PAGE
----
All over the Mediterranean, from Greek to Majorcan marinas, thousands and thousands of yachts bob on blue waters, their owners sporting yachting caps and playing at being sea-dogs; whereas the enormously wealthy ones who have acquired their filthy lucre in interesting ways, stay in their over-decorated lounges, feet up, watching football or something unspeakable on giant screens and snorting coke. They snap their fingers and a tom yum soup with lobster rolls appears. Another snap of fingers conjures up a platter of tacos and a jug of margaritas. They snaffle it up, falling asleep in a stupor of over-indulgence, secure in the knowledge that they won’t have to wash up even a teaspoon.
Katrina has cooked on many such yachts; but now she is on terra firma with her partner Maria and they are both indulging us with dish after dish, expertly turned out and served on a table decked with spring mimosa that has just been picked from the hillside.
We are offered sunshine yellow margaritas, made with passion fruit and sea-buckthorn and infused with aromas of a tropical paradise.
Then follow lobster rolls in home-made brioche buns. These are supplemented by chili ceviche and spicy tacos, after which a couple of fish courses are presented with a charming flourish.
Maria and Ekaterina met in Fomentura, which is the little one off Ibiza, and decided they’d rather do their own thing, which would be infinitely preferable to waiting on Dimitri or Stavros or Giovanni and their entourages. Their dream is to set up a pension in Majorca which specifically caters to professional cyclists in training. Maria is taking a degree in nutrition to that purpose because this type of athlete’s diet is scientific and terrifically picky. Protein without carbs, carbs without greens, high energy shakes, green shots etc etc. Very time consuming to source and prepare.
The chefs have brought along an unfamiliar German made machine called a Thermomix which supposedly does everything one can’t be bothered to do oneself. “It can even follow instructions from your smartphone. Everyone in Spain cooks with this, but I only used it for sauces.” Maria wrinkles her nose. “I prefer to cook with my own hands”.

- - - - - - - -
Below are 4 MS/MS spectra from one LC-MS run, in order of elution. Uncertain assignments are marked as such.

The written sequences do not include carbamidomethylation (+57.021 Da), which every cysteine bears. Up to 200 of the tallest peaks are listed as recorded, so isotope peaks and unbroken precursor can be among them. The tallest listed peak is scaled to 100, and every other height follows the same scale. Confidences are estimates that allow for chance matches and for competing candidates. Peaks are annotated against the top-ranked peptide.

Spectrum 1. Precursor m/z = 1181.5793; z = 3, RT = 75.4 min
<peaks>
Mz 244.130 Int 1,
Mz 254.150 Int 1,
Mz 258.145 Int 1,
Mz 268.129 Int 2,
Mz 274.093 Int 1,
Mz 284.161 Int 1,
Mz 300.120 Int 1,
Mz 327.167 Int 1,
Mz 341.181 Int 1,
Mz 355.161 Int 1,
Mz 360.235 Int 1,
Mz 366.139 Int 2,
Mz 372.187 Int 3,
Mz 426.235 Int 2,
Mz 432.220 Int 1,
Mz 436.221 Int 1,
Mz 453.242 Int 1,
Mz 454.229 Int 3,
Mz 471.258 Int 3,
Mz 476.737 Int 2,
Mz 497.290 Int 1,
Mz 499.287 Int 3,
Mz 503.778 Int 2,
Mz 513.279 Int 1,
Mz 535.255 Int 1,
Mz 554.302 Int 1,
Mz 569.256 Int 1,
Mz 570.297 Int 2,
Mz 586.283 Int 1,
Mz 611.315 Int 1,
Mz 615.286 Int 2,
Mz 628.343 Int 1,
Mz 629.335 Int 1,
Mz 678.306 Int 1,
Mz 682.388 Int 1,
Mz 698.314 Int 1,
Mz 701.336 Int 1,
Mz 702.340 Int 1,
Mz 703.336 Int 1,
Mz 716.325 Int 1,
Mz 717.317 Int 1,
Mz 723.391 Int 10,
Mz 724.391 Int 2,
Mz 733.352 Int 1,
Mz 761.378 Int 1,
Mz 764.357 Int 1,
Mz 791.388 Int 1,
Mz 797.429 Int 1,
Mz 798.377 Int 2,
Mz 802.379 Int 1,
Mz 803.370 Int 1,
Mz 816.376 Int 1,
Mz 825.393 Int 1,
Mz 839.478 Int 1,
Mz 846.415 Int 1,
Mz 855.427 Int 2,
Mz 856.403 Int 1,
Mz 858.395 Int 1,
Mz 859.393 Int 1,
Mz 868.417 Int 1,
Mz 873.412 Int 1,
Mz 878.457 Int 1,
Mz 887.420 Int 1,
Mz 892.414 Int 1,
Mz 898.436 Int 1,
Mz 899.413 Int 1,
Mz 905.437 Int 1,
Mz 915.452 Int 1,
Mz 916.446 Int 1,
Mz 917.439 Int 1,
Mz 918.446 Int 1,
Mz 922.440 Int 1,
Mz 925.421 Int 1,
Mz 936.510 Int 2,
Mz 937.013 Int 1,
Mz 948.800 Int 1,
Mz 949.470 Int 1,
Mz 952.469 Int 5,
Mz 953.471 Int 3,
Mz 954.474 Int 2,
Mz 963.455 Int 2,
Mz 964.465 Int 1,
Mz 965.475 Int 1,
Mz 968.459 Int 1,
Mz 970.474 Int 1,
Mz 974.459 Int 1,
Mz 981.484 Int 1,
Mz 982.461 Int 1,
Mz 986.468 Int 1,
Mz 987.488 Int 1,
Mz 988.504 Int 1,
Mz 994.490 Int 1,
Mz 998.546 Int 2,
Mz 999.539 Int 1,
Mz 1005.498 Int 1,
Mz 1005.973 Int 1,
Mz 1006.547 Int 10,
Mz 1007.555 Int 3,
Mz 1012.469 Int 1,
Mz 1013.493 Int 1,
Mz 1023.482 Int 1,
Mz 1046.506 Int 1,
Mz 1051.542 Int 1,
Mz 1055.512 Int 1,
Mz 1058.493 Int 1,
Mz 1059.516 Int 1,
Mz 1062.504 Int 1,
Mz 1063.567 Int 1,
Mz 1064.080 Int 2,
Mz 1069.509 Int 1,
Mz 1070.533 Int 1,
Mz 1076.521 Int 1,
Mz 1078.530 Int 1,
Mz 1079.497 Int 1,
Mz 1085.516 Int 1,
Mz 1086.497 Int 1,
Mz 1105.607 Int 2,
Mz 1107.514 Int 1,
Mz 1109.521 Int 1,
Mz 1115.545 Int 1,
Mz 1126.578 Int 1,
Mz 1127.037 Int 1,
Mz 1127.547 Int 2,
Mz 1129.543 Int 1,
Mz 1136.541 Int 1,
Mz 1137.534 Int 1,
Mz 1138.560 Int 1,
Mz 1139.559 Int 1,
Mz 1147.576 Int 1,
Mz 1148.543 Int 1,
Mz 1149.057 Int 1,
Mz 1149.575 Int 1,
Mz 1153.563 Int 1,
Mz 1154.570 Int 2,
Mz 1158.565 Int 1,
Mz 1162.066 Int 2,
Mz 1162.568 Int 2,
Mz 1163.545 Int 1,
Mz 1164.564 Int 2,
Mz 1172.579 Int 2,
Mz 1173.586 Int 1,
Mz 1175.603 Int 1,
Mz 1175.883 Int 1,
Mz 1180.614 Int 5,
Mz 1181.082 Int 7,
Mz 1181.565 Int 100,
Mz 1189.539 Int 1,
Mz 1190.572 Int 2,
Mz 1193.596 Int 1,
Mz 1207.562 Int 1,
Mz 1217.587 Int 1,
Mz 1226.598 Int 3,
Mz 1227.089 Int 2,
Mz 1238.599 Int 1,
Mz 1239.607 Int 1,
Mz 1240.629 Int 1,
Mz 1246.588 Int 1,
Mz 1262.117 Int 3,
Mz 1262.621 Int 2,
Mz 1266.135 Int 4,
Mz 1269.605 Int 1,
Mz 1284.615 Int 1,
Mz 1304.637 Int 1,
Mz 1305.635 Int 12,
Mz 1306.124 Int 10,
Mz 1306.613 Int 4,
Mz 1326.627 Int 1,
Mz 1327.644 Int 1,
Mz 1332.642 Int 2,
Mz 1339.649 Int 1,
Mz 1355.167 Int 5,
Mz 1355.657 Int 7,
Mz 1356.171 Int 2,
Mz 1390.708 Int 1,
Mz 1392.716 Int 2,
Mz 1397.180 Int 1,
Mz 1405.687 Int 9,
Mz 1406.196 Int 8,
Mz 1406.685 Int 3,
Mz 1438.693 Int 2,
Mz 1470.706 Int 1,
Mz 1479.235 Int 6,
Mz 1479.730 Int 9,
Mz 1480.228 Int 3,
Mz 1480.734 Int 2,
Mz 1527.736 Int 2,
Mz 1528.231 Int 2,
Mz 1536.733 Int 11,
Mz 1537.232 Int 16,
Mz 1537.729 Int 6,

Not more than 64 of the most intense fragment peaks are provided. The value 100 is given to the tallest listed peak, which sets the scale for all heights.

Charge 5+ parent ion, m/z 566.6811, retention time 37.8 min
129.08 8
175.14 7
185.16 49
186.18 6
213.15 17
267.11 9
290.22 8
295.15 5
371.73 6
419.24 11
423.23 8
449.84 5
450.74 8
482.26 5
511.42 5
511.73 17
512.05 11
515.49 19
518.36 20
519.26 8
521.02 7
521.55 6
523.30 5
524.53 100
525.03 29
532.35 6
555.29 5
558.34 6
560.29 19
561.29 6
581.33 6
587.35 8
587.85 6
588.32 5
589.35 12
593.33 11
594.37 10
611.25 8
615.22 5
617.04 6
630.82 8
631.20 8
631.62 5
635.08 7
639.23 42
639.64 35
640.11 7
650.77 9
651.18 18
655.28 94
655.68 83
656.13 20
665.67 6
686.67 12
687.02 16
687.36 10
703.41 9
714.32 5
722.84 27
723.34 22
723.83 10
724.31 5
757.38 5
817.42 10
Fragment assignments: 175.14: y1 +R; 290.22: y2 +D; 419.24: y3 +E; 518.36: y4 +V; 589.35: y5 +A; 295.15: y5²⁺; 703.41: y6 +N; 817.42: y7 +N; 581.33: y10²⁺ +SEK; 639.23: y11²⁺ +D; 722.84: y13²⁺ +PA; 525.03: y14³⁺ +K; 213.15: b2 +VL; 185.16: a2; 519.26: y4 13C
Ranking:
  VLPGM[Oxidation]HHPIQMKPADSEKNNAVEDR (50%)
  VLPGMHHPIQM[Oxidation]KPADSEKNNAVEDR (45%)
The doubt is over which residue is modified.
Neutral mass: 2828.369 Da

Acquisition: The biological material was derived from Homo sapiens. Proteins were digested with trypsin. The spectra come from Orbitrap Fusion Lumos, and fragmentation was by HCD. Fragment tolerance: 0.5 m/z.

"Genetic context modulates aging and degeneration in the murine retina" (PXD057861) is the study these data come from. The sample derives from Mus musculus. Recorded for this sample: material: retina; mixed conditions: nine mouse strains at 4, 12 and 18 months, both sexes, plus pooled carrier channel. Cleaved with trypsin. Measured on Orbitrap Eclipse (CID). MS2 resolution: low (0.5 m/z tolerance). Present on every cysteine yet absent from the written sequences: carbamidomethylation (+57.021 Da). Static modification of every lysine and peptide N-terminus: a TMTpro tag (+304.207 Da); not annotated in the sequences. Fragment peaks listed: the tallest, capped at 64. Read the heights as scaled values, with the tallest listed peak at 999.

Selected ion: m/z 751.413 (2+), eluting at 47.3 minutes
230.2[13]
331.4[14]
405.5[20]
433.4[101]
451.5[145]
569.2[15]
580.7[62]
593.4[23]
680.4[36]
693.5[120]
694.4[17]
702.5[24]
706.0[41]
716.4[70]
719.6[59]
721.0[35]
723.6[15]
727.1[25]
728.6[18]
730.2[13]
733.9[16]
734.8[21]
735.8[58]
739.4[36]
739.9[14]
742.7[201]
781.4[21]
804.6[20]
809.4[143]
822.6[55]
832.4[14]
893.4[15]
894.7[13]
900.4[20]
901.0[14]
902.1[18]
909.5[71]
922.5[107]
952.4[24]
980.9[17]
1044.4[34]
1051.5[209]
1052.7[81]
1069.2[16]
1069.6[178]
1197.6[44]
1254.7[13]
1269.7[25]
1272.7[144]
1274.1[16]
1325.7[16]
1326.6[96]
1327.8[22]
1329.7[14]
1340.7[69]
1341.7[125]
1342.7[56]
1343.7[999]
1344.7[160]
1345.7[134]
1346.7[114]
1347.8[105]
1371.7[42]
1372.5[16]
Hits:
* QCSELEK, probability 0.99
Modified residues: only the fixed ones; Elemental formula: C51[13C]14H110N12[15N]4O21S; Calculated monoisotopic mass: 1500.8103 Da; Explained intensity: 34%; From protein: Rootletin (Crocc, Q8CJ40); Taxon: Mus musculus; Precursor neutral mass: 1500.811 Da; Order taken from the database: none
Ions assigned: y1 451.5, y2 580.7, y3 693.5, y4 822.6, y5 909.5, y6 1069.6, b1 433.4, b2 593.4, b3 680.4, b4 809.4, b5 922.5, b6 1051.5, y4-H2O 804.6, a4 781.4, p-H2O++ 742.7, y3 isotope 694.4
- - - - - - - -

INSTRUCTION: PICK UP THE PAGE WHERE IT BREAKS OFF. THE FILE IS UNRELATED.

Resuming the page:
All the pottery has been made by Maria in Majorca.
The dishes keep coming, the margaritas are deliciously woozy, and then the panacotta to beat all panacottas is served.
The last delicacy of our celebration menu is a layered carrot cake infused with orange zest and a restrained but unmistakably flavoured coffee cream cheese icing. Not too sweet in the Spanish way, but very more-ish and decorated with candied kumquats and curls of candied orange peel.
At the end everything is discreetly cleared away, the chopping boards scrubbed, the dishwasher loaded and our very own chefs-for-the-evening disappear. It had been three hours of utter bliss to indulge in zero responsibility and make-belief. I think the occasional fantasy is far nicer than a daily immersion in self-indulgence, but I did long a little for the times when I planned the menu with our wonderful family cook, Mishrilal. Those were the days in my mother’s house when I didn’t have to cook. Mishrilal was furloughed to his village in the UP in November, but he is back now in Delhi making his incomparable sweet and sour pumpkin, fragrant dals and millet rotis. (See my blog Two Steps Forward and One Back.)
But even as I finish this sentence I get a message that he has been rushed to hospital last night with what sounds like a heart attack. Our stout-hearted, sunny natured friend, always ready with a terrible joke and his marvellous talent, nurtured and developed by my late mother: Get well soon, Mishri.